Official Review: The Enemy In Me by Jacob Newell Campbell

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Jennifer Fernandez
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Latest Review: The Enemy In Me by Jacob Newell Campbell

Official Review: The Enemy In Me by Jacob Newell Campbell

Post by Jennifer Fernandez » 08 Sep 2018, 20:36

[Following is an official OnlineBookClub.org review of "The Enemy In Me" by Jacob Newell Campbell.]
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3 out of 4 stars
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The Enemy in Me is a non-fiction account of the author's life and his fight against mental illness. He wants to make sense of everything that happened and, at the same time, raise awareness on the Bipolar Schizoaffective Disorder. In this riveting story, Campbell offers insight into how the illness progresses. He talks about his childhood giving examples of the warning signs that led him into a downward spiral. Campbell wants the reader to immerse into his mind and see the world from his own perspective. This book delves into the raw details of mental illness from the beginning until he manages to pull through the worst.

The Enemy in Me is no walk in the park. It's meant to be unsettling. The author exposes himself for everyone to see. The message is clear: mental illness is not as black and white as people believe. There is no starting point and no clear finish. I was very intrigued by the portrayal of religion in the book. It had a positive effect on him but also a lot of negative ones. As Campbell continues telling his story, he makes insightful comments about the symptomatic events in his life. There are points in which he doesn't know what was real and what was just a hallucination. Campbell narrates his experiences just as they happened.

That honesty is what I liked the most about this story. This book is meant to plunge you into the author's raw experiences. As you read, it feels like this is the diary of a rambling madman. Words are missing. He repeats phrases and words. Sometimes, words are confused with other phonetically similar words. There are a lot of grammatical errors. These errors could be considered major flaws. The author knows this. He explains this book started as a diary. He decided to share it just as it was because he wrote most of it during medication or while having symptoms. In order to deliver an honest version of his state of mind, it was necessary to show all these errors.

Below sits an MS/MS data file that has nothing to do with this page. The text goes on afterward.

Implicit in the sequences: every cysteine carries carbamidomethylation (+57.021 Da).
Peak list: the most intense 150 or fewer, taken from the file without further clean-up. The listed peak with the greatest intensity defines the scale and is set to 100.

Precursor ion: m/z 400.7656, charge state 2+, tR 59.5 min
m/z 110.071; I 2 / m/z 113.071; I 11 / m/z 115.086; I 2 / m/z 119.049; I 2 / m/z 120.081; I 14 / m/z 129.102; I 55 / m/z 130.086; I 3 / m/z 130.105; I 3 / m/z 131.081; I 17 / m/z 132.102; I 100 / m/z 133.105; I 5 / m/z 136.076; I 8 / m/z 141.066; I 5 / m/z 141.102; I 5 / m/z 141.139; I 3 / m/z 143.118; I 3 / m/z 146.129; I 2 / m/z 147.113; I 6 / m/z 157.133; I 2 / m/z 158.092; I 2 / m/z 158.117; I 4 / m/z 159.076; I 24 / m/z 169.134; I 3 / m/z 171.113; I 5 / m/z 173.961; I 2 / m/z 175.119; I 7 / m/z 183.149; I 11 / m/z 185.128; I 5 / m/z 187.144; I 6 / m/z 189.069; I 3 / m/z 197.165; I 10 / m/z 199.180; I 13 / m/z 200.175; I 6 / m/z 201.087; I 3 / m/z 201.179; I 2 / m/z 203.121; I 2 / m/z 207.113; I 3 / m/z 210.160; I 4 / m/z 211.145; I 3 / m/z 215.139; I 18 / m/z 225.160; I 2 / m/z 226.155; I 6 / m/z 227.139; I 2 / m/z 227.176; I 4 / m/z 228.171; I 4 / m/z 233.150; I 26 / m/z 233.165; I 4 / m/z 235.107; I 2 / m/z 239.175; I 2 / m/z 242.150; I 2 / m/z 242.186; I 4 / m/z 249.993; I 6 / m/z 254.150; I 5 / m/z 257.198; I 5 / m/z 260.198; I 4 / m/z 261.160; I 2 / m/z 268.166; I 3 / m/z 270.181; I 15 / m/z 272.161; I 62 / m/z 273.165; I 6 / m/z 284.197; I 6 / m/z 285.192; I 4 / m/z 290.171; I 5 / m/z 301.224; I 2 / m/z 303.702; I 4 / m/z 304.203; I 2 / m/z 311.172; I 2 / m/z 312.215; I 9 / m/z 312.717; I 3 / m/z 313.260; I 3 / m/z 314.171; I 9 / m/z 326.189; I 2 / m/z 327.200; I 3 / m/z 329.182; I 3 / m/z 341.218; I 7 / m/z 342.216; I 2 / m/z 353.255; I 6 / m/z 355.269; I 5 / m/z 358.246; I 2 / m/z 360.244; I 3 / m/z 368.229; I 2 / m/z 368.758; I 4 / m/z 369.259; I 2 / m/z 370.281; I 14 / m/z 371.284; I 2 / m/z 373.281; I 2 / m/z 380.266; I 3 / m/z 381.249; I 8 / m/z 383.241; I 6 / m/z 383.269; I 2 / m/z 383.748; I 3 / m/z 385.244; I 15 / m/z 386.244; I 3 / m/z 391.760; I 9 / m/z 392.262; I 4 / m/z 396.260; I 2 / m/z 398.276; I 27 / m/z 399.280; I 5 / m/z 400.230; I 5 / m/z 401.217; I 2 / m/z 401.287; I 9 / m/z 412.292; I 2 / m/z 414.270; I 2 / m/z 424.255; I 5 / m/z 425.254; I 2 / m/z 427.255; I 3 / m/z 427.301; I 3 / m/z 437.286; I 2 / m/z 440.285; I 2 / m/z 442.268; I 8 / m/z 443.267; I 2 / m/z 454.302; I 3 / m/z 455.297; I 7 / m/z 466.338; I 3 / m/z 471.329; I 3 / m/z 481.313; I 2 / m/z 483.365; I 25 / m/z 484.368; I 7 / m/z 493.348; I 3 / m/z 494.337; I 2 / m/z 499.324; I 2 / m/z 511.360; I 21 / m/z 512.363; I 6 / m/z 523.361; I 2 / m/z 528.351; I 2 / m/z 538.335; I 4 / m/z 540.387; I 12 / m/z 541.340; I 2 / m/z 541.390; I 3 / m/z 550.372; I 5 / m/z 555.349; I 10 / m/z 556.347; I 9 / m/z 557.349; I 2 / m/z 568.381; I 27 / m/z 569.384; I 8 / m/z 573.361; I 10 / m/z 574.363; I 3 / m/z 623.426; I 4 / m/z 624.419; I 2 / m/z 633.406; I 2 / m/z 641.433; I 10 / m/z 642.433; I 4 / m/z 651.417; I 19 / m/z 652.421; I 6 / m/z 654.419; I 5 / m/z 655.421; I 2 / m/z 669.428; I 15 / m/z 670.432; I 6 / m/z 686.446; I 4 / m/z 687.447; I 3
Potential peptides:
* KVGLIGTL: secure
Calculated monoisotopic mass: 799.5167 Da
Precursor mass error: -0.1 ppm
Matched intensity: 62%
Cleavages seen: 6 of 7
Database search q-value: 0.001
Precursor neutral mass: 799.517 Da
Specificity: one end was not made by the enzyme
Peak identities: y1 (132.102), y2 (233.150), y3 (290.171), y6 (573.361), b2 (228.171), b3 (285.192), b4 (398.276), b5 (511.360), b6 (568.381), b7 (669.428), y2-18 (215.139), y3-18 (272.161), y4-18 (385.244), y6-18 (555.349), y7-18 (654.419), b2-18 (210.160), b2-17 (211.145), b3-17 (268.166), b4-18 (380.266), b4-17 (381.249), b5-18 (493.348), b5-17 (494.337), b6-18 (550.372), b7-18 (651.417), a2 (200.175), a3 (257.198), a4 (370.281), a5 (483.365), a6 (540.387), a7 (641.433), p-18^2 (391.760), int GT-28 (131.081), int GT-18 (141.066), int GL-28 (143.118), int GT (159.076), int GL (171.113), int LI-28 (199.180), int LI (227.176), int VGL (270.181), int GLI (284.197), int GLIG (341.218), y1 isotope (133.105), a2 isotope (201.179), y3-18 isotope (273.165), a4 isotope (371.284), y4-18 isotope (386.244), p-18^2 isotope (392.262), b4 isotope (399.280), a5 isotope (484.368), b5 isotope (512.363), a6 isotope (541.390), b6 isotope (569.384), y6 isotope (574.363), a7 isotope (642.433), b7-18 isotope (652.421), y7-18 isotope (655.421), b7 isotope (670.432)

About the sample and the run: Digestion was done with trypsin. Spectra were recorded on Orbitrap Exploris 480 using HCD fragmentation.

This book is a must for anyone going through any mental illness. Campbell wants everyone to know that, no matter how hard it gets, there is hope. It can get better if you allow yourself to be helped. At the end of the book, he provides various hotlines for people seeking help. He even provides his email if someone needs some support. I have a family member going through this ordeal, and this book was helpful for me. It helped me to understand what they are going through. That's why I strongly recommend this book to anyone who knows someone with a mental illness. Psychology students and professionals can also benefit from this book.

I rate this book 3 out of 4 stars. I think it was very brave of Campbell to open himself like he did in this book. The way he narrates the events of his life and the insightful analysis he makes of them, make this book a remarkable piece of literature. The number of grammatical errors in this book would usually make me lower the rating to 2 stars. However, the errors are necessary to portray the effects of mental illness. The book has a lot of drug and alcohol abuse as well as many sex scenes. I recommend that only adults read this book even though it may be helpful for teens going through a mental illness.

******
The Enemy In Me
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Post by FictionLover » 09 Sep 2018, 23:49

This sounds like it could be a compelling read.

Though I am sympathetic to anyone having these kinds of difficulties, I don't think I want to contend with reading a whole book which is written in this manner. It's too bad he couldn't confine those ungrammatical rambles to shorter portions.

I may have to take a peak, anyway.

Thanks for a great review.

:tiphat:
"I love reading another reader’s list of favorites. Even when I find I do not share their tastes or predilections, I am provoked to compare, contrast, and contradict. It is a most healthy exercise, and one altogether fruitful." T.S. Eliot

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Post by Cecilia_L » 10 Sep 2018, 07:59

I admire the author's courage in being transparent about his mental illness. Though it sounds like the content may have been difficult to read, you did a great job of reviewing the book.